HAPPY WANDERER: The tale of the traveling bra


THERE COMES a time in every girl’s life when she just needs to get away. Men, it’s been said, are the reason.

My getaway started innocently enough — just five gals and me in Montana. “It’s Glacier National Park’s 100th anniversary!” one girlfriend wrote, and we thought it a grand place to visit. We didn’t plan on Mother Nature, who is — after all, a woman — to get snippy with us.

Our rendezvous point was Missoula, known for its mountains, rivers and hippies. I know this because Missoula is home to the University of Montana, the arch rival of my own alma mater, Montana State U. Even back in the ’70s, we knew that Bozeman had cowboys and Missoula had hippies. A cowboy will always trump a guy in a tie dye. That was our motto and I’m sticking to it.

Still, our arrival in Missoula was exciting. I saw three hippies before even leaving the airport and several more shopping in downtown boutiques. I did not see any at The Resort at Paws Up, our overnight address and the home of a new kind of wilderness experience — glamping.

Glamping is glamorous camping, in luxuriously appointed canvas tents “pitched” near scenic rivers and stands of soaring pines. They are spacious like suites and come with amenities like high thread count linens and gourmet meals. Did I mention they come with a butler? Now this is the kind of camping a girl could get use to.

But I digress. This trip was about

girlfriends and independence. We would humor the butler, for his sake, not ours, — and the next day head out to the river. We were going kayaking on the Clark Fork, come hell or high water (or in our case, a little of both). The river was high, what our guides at 10,000 Waves called “juicy,” and we navigated through eddies and currents. One of the kayaks tipped over and a white-water rescue ensued.

I suspect my friend did this on purpose as the guides were what we called “lookers,” but she swears it was just an accident. The ruckus disrupted the fishing ritual of several large birds, including an eagle and an egret. They returned to their nests on the banks, high above our gaggle of giggling women.

Our takeout point on the river was our home that night, the Downtown Missoula Holiday Inn. It couldn’t have been more convenient. We turned in our kayaks and walked with great purpose (wet T-shirts will do that to women) though the lobby and to our rooms. I thought I heard a cat call, but it may have just been a train whistle.

Regardless, we were on a mission to get cleaned up and over to the Red Bird, Missoula’s chic wine bar and restaurant. There was a pot of Champagne fondue with our name on it, not to mention three old-fashioned phone booths in the lobby just waiting to be stuffed.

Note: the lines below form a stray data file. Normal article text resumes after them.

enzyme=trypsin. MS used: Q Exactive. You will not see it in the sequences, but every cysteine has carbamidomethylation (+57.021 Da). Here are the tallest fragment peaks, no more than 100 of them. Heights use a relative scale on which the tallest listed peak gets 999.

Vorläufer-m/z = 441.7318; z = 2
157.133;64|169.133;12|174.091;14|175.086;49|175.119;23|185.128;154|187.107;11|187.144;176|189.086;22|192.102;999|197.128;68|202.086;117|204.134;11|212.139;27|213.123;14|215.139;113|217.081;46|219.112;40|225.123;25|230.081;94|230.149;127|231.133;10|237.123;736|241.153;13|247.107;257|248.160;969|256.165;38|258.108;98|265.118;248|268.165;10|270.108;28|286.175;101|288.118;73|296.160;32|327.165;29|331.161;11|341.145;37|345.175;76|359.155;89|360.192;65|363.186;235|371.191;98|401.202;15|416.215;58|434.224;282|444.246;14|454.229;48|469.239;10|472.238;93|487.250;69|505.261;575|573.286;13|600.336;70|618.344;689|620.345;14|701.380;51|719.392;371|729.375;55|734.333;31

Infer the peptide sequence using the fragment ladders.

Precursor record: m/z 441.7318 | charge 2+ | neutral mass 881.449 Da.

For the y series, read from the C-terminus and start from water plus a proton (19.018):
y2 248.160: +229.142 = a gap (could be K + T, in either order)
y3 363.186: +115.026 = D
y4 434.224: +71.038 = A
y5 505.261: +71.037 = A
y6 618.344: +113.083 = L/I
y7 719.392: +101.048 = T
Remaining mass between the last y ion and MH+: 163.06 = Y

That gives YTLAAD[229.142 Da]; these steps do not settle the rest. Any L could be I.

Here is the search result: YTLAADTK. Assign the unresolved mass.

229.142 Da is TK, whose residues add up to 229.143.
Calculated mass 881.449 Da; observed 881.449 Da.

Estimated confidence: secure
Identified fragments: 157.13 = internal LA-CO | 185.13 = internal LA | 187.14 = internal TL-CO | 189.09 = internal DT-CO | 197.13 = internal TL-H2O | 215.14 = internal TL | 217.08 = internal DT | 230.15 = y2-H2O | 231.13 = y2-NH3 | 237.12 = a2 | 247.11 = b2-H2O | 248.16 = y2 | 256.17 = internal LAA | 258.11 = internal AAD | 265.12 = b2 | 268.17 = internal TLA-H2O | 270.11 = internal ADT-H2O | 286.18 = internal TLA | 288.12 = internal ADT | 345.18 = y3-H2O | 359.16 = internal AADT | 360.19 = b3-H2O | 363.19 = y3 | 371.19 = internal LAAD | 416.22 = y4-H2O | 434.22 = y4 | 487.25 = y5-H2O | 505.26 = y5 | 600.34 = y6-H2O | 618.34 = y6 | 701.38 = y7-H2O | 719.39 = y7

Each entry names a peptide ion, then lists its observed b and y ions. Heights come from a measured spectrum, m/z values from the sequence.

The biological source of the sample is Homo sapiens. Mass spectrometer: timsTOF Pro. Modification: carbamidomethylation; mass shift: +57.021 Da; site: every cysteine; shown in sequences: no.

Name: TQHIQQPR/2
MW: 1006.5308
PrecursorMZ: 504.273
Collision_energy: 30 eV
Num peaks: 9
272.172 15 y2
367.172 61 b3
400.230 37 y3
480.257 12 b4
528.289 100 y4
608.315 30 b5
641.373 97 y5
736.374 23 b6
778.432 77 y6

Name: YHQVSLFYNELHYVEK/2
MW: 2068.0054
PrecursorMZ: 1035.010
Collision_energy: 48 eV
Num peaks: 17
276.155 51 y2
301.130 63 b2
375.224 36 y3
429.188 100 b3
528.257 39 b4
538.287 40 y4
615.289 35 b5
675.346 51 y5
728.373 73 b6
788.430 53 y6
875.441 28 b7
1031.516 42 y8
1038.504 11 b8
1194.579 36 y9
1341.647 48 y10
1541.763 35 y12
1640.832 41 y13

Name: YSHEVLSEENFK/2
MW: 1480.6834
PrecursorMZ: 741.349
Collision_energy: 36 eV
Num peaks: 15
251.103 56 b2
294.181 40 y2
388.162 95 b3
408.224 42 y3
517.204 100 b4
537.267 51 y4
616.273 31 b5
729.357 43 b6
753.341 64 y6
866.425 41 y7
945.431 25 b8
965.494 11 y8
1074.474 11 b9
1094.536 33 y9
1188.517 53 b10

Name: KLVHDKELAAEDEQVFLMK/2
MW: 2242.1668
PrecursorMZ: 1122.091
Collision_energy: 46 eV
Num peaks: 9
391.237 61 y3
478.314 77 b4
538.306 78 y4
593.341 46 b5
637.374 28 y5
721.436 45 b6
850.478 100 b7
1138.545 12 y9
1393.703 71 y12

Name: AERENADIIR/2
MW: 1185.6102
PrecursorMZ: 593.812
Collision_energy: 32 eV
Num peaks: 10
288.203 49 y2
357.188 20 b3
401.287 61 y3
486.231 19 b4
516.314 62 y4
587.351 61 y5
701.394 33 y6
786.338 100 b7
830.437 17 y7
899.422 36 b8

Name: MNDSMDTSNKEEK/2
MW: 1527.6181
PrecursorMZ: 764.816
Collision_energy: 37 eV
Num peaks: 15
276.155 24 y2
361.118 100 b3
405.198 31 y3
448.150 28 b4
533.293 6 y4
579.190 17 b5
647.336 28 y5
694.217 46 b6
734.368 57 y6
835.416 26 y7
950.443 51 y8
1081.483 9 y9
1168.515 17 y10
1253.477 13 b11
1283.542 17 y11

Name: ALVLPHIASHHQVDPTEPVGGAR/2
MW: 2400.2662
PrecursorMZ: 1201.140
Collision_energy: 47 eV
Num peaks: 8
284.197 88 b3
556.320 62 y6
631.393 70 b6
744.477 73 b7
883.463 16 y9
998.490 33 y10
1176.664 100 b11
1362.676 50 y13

Having witnessed a phone booth stuffing at Saint Mary’s College in Moraga last summer, I orchestrated the evening event, putting the smallest gal on the bottom (folded in half), and the rest of us stuffed in around her. I noted afterward that we should have done this before the Champagne fondue.

For three solid days, Mother Nature teased us with her stormy temperament.

“We will not let this stop us,” one girlfriend said, as we made plans to kayak on Flathead Lake. We should have “pinkie promised.” Half the girls went shopping in Bigfork (including the one who got dumped in the river), leaving the rest of us to paddle under spitting skies with Glacier Sea Kayak. When we met up for lattes later that day, three of us looked like wet dogs and the others were sporting new jewelry.

Luckily, Glacier National Park was just up the road. The Belton Chalet, where we stayed on night three, had a warm, crackling fire in the lobby and a bottle of wine in each room. The Swiss style lodge was built by the Great Northern Railway in 1910 as the first inn to service the park. We sat by the fire and chatted with guests and played Ping-Pong in the game room.

“I think it’s supposed to stay on the table,” I remarked, as the ball ricocheted off the walls. How did we get so uncoordinated? Could it have been the wine?

Day four saw a mix of morning spritz — for white-water rafting with Glacier Raft Company — and afternoon sunshine for our trail ride. We rode, nose to tail, on the trail used by the park’s earliest visitors a century ago. I could picture the ladies riding side saddle in their frilly dresses with smothering corsets underneath. Looking down at my own outfit, I realized just how far women had come. And then it hit me. I had nothing on under my T-shirt.

In my haste to get dressed after river rafting, I’d forgotten a key undergarment. Was it my imagination or was everyone suddenly staring at me? “Everyone is staring at you,” my girlfriends chimed in — and they threw me a jacket to wear. Somehow I knew they wouldn’t let this go.

For the rest of the trip, frilly underthings appeared in the most unlikely places — like the mouth of a stuffed Grizzly at The Lodge at Whitefish Lake. And of course, we got a group shot with that bear and the underwear.

It was a fitting theme for a great girlfriend getaway to Glacier Country, Mont. And we earned a new nickname, to boot. We’re now known as “the sisterhood of the traveling bra.”

For more on Glacier National Park’s 100th anniversary and other attractions in Montana’s Glacier Country, see http://glaciermt.com/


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